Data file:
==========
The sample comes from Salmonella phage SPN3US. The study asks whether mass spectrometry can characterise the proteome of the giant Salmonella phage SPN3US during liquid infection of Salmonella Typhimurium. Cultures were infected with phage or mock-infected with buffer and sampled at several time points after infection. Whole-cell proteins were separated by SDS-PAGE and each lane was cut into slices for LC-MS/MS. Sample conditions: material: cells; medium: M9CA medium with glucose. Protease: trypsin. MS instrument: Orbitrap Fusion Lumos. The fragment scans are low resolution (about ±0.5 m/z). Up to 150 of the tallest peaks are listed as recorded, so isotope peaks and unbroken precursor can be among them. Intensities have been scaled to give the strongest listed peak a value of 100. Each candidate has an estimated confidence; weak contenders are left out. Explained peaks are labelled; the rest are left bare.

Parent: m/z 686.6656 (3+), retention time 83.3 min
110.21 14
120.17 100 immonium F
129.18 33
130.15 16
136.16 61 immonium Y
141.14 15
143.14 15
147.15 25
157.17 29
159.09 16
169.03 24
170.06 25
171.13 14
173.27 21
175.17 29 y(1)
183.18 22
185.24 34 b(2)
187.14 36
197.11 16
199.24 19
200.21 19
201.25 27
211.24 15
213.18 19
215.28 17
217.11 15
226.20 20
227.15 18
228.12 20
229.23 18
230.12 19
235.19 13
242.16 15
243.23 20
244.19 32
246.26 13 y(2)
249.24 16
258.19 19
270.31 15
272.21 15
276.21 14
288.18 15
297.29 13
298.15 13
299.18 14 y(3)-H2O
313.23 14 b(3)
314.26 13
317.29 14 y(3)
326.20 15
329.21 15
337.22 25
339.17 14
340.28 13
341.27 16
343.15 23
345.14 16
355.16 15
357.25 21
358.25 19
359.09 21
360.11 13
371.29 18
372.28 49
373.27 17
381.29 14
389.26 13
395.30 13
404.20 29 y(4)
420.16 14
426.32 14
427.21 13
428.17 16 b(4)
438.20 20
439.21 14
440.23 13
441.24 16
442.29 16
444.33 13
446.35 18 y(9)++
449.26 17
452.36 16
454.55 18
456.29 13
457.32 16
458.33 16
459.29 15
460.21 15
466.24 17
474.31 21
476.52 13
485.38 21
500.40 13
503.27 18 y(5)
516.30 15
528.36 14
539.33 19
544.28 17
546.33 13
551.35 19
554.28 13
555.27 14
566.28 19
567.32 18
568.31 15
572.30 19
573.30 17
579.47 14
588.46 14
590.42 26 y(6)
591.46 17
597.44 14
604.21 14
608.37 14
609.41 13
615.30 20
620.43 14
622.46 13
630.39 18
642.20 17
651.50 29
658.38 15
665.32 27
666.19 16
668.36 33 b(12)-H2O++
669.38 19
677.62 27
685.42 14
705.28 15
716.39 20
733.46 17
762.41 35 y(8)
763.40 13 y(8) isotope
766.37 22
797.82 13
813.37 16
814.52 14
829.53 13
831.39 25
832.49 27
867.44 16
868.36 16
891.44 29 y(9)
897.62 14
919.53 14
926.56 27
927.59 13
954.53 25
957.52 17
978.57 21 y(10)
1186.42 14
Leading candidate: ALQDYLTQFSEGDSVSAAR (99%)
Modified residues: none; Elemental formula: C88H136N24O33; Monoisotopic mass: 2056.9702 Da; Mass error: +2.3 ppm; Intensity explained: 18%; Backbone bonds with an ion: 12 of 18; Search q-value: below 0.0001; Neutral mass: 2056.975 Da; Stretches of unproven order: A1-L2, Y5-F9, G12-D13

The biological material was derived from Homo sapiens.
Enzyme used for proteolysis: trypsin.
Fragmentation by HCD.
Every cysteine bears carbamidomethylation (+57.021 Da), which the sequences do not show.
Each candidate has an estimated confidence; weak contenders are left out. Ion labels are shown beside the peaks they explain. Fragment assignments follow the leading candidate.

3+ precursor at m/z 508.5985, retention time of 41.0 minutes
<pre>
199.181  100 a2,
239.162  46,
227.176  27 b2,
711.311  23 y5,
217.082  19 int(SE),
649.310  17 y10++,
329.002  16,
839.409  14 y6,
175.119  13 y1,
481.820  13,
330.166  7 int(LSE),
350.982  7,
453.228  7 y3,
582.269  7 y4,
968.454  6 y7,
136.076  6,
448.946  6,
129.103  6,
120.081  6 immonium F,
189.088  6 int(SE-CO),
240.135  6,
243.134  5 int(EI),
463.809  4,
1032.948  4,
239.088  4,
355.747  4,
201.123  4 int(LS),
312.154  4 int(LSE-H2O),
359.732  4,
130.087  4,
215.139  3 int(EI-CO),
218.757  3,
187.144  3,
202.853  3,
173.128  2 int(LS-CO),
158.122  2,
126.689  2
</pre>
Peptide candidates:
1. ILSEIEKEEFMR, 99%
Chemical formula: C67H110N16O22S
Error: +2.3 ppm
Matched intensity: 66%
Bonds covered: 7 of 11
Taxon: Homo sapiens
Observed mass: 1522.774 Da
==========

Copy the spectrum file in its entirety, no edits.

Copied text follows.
The sample comes from Salmonella phage SPN3US. The study asks whether mass spectrometry can characterise the proteome of the giant Salmonella phage SPN3US during liquid infection of Salmonella Typhimurium. Cultures were infected with phage or mock-infected with buffer and sampled at several time points after infection. Whole-cell proteins were separated by SDS-PAGE and each lane was cut into slices for LC-MS/MS. Sample conditions: material: cells; medium: M9CA medium with glucose. Protease: trypsin. MS instrument: Orbitrap Fusion Lumos. The fragment scans are low resolution (about ±0.5 m/z). Up to 150 of the tallest peaks are listed as recorded, so isotope peaks and unbroken precursor can be among them. Intensities have been scaled to give the strongest listed peak a value of 100. Each candidate has an estimated confidence; weak contenders are left out. Explained peaks are labelled; the rest are left bare.

Parent: m/z 686.6656 (3+), retention time 83.3 min
110.21 14
120.17 100 immonium F
129.18 33
130.15 16
136.16 61 immonium Y
141.14 15
143.14 15
147.15 25
157.17 29
159.09 16
169.03 24
170.06 25
171.13 14
173.27 21
175.17 29 y(1)
183.18 22
185.24 34 b(2)
187.14 36
197.11 16
199.24 19
200.21 19
201.25 27
211.24 15
213.18 19
215.28 17
217.11 15
226.20 20
227.15 18
228.12 20
229.23 18
230.12 19
235.19 13
242.16 15
243.23 20
244.19 32
246.26 13 y(2)
249.24 16
258.19 19
270.31 15
272.21 15
276.21 14
288.18 15
297.29 13
298.15 13
299.18 14 y(3)-H2O
313.23 14 b(3)
314.26 13
317.29 14 y(3)
326.20 15
329.21 15
337.22 25
339.17 14
340.28 13
341.27 16
343.15 23
345.14 16
355.16 15
357.25 21
358.25 19
359.09 21
360.11 13
371.29 18
372.28 49
373.27 17
381.29 14
389.26 13
395.30 13
404.20 29 y(4)
420.16 14
426.32 14
427.21 13
428.17 16 b(4)
438.20 20
439.21 14
440.23 13
441.24 16
442.29 16
444.33 13
446.35 18 y(9)++
449.26 17
452.36 16
454.55 18
456.29 13
457.32 16
458.33 16
459.29 15
460.21 15
466.24 17
474.31 21
476.52 13
485.38 21
500.40 13
503.27 18 y(5)
516.30 15
528.36 14
539.33 19
544.28 17
546.33 13
551.35 19
554.28 13
555.27 14
566.28 19
567.32 18
568.31 15
572.30 19
573.30 17
579.47 14
588.46 14
590.42 26 y(6)
591.46 17
597.44 14
604.21 14
608.37 14
609.41 13
615.30 20
620.43 14
622.46 13
630.39 18
642.20 17
651.50 29
658.38 15
665.32 27
666.19 16
668.36 33 b(12)-H2O++
669.38 19
677.62 27
685.42 14
705.28 15
716.39 20
733.46 17
762.41 35 y(8)
763.40 13 y(8) isotope
766.37 22
797.82 13
813.37 16
814.52 14
829.53 13
831.39 25
832.49 27
867.44 16
868.36 16
891.44 29 y(9)
897.62 14
919.53 14
926.56 27
927.59 13
954.53 25
957.52 17
978.57 21 y(10)
1186.42 14
Leading candidate: ALQDYLTQFSEGDSVSAAR (99%)
Modified residues: none; Elemental formula: C88H136N24O33; Monoisotopic mass: 2056.9702 Da; Mass error: +2.3 ppm; Intensity explained: 18%; Backbone bonds with an ion: 12 of 18; Search q-value: below 0.0001; Neutral mass: 2056.975 Da; Stretches of unproven order: A1-L2, Y5-F9, G12-D13

The biological material was derived from Homo sapiens.
Enzyme used for proteolysis: trypsin.
Fragmentation by HCD.
Every cysteine bears carbamidomethylation (+57.021 Da), which the sequences do not show.
Each candidate has an estimated confidence; weak contenders are left out. Ion labels are shown beside the peaks they explain. Fragment assignments follow the leading candidate.

3+ precursor at m/z 508.5985, retention time of 41.0 minutes
<pre>
199.181  100 a2,
239.162  46,
227.176  27 b2,
711.311  23 y5,
217.082  19 int(SE),
649.310  17 y10++,
329.002  16,
839.409  14 y6,
175.119  13 y1,
481.820  13,
330.166  7 int(LSE),
350.982  7,
453.228  7 y3,
582.269  7 y4,
968.454  6 y7,
136.076  6,
448.946  6,
129.103  6,
120.081  6 immonium F,
189.088  6 int(SE-CO),
240.135  6,
243.134  5 int(EI),
463.809  4,
1032.948  4,
239.088  4,
355.747  4,
201.123  4 int(LS),
312.154  4 int(LSE-H2O),
359.732  4,
130.087  4,
215.139  3 int(EI-CO),
218.757  3,
187.144  3,
202.853  3,
173.128  2 int(LS-CO),
158.122  2,
126.689  2
</pre>
Peptide candidates:
1. ILSEIEKEEFMR, 99%
Chemical formula: C67H110N16O22S
Error: +2.3 ppm
Matched intensity: 66%
Bonds covered: 7 of 11
Taxon: Homo sapiens
Observed mass: 1522.774 Da